What's the secret to saving thousands of dollars in a relatively short period of time? The answer might be a lot simpler than you think.
Luis Renteria managed to save more than $30,000 in three years. He didn't win any money or force himself to stay home every night. The solution, for him, was just to manage his money very carefully. And he credits one really simply tool: a spreadsheet.
Every credit card swipe, dollar earned, and bill paid is meticulously tracked and accounted for on the budget he created using an Excel spreadsheet.
"I look at my budget five times a day, and edit it at least five times a day, " said Renteria, who works full time in IT.
The budget is even color coded to denote different categories, and includes saving balances and targets.
Renteria has always been a planner. Every major life decision he makes is carefully researched and planned out.
"I grew up poor," said Renteria, 32, who was raised by a single mother. As a young boy he remembers seeing her sitting on the floor surrounded by bills. "She was trying to make sense of her finances and how we were going to stay in the apartment we were in and have food."
That image has stuck with him and motivated him to be financially savvy.
"From a young age, I understood the importance of money. Not that money was everything, but not having it was."
When Renteria was in high school, a college adviser came to his house to discuss his financial aid options, but the idea of taking on so much debt weighed heavily on him.
"I saw the whole conversation as a practice in getting me to take on debt, and that didn't sound right at the time," he said. "I knew it wasn't what I wanted."
So he explored his options and joined the Navy at age 19. He wanted to serve his country, but he also liked the idea of gaining applicable job training and resume-building skills.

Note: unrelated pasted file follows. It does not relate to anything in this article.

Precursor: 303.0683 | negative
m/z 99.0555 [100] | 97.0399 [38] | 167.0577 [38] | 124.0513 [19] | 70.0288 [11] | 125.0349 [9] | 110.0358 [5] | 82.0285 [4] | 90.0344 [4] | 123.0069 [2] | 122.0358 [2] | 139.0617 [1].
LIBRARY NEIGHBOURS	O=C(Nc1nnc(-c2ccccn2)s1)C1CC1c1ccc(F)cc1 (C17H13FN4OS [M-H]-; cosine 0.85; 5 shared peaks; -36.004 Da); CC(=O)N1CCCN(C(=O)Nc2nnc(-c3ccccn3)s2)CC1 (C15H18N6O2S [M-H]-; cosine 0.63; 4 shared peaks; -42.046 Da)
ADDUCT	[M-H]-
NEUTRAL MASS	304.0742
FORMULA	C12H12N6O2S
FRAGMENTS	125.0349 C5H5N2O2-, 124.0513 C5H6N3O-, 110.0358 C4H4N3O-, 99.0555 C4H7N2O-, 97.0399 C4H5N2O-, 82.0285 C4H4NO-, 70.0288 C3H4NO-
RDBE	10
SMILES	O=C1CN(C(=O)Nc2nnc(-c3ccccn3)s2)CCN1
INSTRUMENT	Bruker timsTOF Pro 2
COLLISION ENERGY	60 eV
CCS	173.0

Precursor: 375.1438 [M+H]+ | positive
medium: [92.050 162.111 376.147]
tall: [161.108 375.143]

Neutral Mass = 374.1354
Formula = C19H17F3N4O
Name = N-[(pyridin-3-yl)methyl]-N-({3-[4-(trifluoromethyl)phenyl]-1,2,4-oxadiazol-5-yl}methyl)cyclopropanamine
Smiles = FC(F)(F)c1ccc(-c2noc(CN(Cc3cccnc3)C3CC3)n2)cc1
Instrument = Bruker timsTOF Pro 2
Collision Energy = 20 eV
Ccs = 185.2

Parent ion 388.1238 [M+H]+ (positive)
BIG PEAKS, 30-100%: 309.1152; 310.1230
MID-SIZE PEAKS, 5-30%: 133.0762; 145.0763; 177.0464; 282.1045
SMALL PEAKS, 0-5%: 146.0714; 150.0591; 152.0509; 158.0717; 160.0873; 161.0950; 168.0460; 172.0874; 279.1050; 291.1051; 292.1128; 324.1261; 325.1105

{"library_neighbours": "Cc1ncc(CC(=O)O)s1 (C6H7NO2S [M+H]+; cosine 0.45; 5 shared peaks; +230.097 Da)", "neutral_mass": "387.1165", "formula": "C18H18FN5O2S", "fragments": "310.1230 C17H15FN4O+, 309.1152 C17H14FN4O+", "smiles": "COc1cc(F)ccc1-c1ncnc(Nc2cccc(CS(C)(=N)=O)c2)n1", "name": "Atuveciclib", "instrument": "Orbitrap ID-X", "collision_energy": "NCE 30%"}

In 2009, he headed back home to Houston, but only after spending a lot of time researching the local employment situation, cost of living and housing affordability.
"My plan was to use the job experience I got, and even though I left at the height of the recession, I was still able to get a job."
He decided to live with his mom to save money, and used his military benefits to get his college degree -- debt free.
During the three years he lived at home he also worked and went to school full time. It was during this period when he set up a budget and was able to save $30,000.
Then in 2013, after much research on prices, interest rates and location, Renteria bought his own home a year before graduation: a three-bedroom, two bath home for $136,000.
Although he used a VA loan, which doesn't require a down payment, he stuck to a price range where he would have been able to afford to put 20% down.
While he had budgeted for the cost of owning a new home, the purchase still left him feeling money was tight. "I was doing okay but not great, and knew that I could better."
For first budget, he'd been following general personal finance guidelines like the 50/20/30 rule that calls for half of your income to cover essentials, 20% to go to savings and financial goals and 30% for flexible spending.
But after the home purchase, he stepped up his budget game and put the accounting skills he learned in college to use.
"I decided to treat my finances like a business treats its cash flow. They don't operate on general principles, they operate in the detail and the minute," he said.
This melding of practices led to the creation of the spreadsheet he currently uses that tracks every penny coming in and out.
"It has been like night and day," he said of the difference between his two budgeting practices.
The new budget has helped him better understand his cash flow and spending habits, and he hopes to one day have enough saved that he could -- if necessary -- pay off his entire mortgage.
"It comes back to me being that child -- watching my mother struggle."